Jan continued to rodeo. Bareback riding was her best event, in part because she had ridden bareback so many years as a kid. For the first twenty-five years of her rodeo career, she did the timed events too. But when she moved to Texas with the kids, she didn’t have an arena and access to calves, and it was cheaper to throw a riggin’ bag in a truck and leave.
She never felt discriminated against by cowboys. She never competed against the men; it was only women’s rodeos that she competed in. And the men knew she wasn’t trying to be one of them. “Too many girls thought you were doing a man’s event and had to act like one,” she said. Her daddy had set her straight years ago. “My dad told me, you are a lady. You can be as tough as you can, but when you start getting rough, you’re done.” Usually, she said, after the men realized she was a professional at her sport, they accepted her. “Most of them were very respectful and helpful to us,” she said, recalling that Lane Frost and world champion Bruce Ford had pulled her rigging many times.
In 2006, she and Jim moved from their ranch in Bruno, Idaho, to Cimarron, Kansas. Horse properties in Idaho were expensive, and Jim was tired of flood irrigating 400 of the ranch’s 700 acres. They were there seven years, then they moved back to Idaho. Jim didn’t appreciate the never-ending wind, and they missed home.
Jan’s list of accolades stretches far. In 1965, she won the first saddle for the all-around in the Idaho Girls Rodeo Association, also winning the bareback riding and tie-down roping. In 1981, she won the bareback riding in the Girls Rodeo Association, and in 1987 she won it again, this time with a broken back. “I didn’t realize my back was broken,” she said. “I thought I was just being wimpy.” In 1994 and ‘95, she won the bareback riding again.
Through this, she was taking her kids rodeoing and supporting them at their events.
Between her and Jim, they have fifteen kids. Hers are Tonya, Jim, Todd, Dawnita, Susie, Kristen, and Ty. Jim’s are Deanie, Deb, Dusty, Dixie, Doug, Don, Dodi, and together, their last child, is Cole. Jan rode against all four of her daughters throughout her career.
She always said she’d quit when her granddaughters beat her. In 2005, she shattered her arm at a rodeo in Grand Valley, Idaho in August, breaking it in seven places. The repair work required plates, a rod and three pins. The finals were in October, and she wasn’t supposed to ride, but she did. Her second granddaughter, Tavia, got ahead of her in points, and at the finals, Tavia beat her grandma for the year-end title, finishing one place ahead of her. That was her last professional rodeo; she had competed for 51 years.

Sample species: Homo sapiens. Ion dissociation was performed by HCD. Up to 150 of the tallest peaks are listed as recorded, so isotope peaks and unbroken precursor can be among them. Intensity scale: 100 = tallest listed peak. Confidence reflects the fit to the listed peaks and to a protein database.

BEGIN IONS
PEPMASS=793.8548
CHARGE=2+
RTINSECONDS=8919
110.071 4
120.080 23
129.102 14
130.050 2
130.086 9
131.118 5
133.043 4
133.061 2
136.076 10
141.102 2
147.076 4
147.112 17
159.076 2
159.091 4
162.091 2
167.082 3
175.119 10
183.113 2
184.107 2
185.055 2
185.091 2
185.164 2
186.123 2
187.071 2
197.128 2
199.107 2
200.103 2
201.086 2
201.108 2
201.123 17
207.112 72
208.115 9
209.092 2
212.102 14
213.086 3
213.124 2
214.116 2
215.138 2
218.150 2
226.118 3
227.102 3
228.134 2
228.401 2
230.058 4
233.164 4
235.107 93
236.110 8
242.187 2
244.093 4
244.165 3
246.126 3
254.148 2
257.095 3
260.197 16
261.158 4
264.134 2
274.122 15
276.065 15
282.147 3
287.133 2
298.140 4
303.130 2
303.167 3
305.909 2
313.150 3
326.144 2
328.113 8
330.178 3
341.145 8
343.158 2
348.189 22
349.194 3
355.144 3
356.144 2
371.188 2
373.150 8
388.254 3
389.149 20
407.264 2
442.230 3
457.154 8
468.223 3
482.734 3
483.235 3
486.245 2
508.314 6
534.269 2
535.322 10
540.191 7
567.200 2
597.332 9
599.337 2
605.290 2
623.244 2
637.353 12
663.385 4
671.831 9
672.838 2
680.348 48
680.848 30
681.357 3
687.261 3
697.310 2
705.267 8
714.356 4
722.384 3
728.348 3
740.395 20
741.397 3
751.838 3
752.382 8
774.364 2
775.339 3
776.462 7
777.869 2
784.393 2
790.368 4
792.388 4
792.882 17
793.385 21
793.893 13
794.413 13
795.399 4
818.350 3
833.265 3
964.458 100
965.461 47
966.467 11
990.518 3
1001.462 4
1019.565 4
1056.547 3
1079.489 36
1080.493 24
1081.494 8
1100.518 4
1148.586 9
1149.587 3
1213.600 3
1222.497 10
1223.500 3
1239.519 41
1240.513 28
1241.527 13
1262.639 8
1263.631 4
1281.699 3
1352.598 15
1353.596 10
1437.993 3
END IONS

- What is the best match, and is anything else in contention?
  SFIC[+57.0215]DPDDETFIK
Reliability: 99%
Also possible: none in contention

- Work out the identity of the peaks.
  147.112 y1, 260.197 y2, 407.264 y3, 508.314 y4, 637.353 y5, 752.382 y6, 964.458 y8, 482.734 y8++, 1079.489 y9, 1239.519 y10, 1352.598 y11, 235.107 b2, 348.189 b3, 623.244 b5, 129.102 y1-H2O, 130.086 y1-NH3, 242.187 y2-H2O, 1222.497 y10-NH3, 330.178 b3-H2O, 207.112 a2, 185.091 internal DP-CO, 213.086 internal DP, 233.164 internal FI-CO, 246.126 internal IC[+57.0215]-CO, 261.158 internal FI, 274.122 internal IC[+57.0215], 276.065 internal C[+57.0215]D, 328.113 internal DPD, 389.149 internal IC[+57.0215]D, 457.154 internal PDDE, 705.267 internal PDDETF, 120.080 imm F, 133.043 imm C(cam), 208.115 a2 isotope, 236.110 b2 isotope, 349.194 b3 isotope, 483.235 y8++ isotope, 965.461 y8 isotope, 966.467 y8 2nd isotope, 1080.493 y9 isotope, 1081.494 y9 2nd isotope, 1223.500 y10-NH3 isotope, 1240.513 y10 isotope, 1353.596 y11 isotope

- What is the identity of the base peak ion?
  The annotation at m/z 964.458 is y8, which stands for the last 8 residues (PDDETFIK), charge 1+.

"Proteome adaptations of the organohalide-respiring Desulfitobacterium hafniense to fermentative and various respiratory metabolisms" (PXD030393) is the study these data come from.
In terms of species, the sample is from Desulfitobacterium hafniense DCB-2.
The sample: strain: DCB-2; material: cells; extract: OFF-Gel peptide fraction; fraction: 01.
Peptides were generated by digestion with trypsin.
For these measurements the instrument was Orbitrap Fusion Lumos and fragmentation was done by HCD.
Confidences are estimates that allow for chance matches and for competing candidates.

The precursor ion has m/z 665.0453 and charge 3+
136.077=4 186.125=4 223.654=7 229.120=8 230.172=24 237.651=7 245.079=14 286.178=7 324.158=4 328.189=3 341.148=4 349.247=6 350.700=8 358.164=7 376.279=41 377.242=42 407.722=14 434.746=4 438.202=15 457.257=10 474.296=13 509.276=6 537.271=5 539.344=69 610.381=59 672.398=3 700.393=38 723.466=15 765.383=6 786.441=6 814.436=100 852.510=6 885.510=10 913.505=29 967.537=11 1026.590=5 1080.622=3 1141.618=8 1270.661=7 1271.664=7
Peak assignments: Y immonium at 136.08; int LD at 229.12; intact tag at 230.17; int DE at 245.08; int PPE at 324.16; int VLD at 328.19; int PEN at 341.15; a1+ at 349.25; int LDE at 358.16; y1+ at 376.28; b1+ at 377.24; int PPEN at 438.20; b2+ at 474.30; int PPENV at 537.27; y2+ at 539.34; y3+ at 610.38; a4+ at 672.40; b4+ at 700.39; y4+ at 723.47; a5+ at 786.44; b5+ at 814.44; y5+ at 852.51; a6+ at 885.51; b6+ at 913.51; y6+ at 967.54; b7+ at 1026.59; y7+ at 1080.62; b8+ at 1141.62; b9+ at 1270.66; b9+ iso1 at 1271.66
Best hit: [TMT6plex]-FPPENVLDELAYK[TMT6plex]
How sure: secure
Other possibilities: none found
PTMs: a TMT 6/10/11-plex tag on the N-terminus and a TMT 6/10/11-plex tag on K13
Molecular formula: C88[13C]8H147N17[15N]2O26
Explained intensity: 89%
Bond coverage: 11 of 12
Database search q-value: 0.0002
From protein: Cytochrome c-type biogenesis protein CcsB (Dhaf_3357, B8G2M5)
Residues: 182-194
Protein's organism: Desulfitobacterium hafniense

Her last ride was six years ago, at a women’s roughstock reunion when she was nearly seventy years old. Son Cole and grandson Zane discouraged her from riding, hiding her riggin’ bag and then, when they realized she couldn’t be stopped, finding a horse that was as safe as possible. Cole chose a good bronc, instead of the runaway, because she wasn’t able to get off on the pickup man. She got on, but after the whistle, her dismount was straight to the ground. “I was satisfied with my last ride but when I bailed off, I hit the ground like a ton of bricks.” She told Jim, “I didn’t bounce.”
Jim passed away in 2014. She fills her life with her kids, grandkids (there are 64 of them) and great-grandkids (97 of them and counting.) Most of the grandkids are in Idaho, but some are scattered from Washington to Florida and she loves being grandma. “I said I’d see them all at least twice a year so they know who I am.” She goes to whatever activities they participate in: rodeo, football, basketball, track, and more.
Rodeo was great to her. “I was on the road for a lot of years and had a lot of riches, but not necessarily monetary,” she said.
Her family is her biggest accomplishment. “I raised nine kids that have never been in any serious trouble and never into drugs.
“I tell everybody I’m the most blessed woman in the world. I have all those kids, grandkids, and great-grandkids, and they’re all healthy. I did something I thoroughly enjoyed my whole life and had a small measure of success at it. And I still get around as well as most women my age, and they didn’t have half the fun I’ve had.”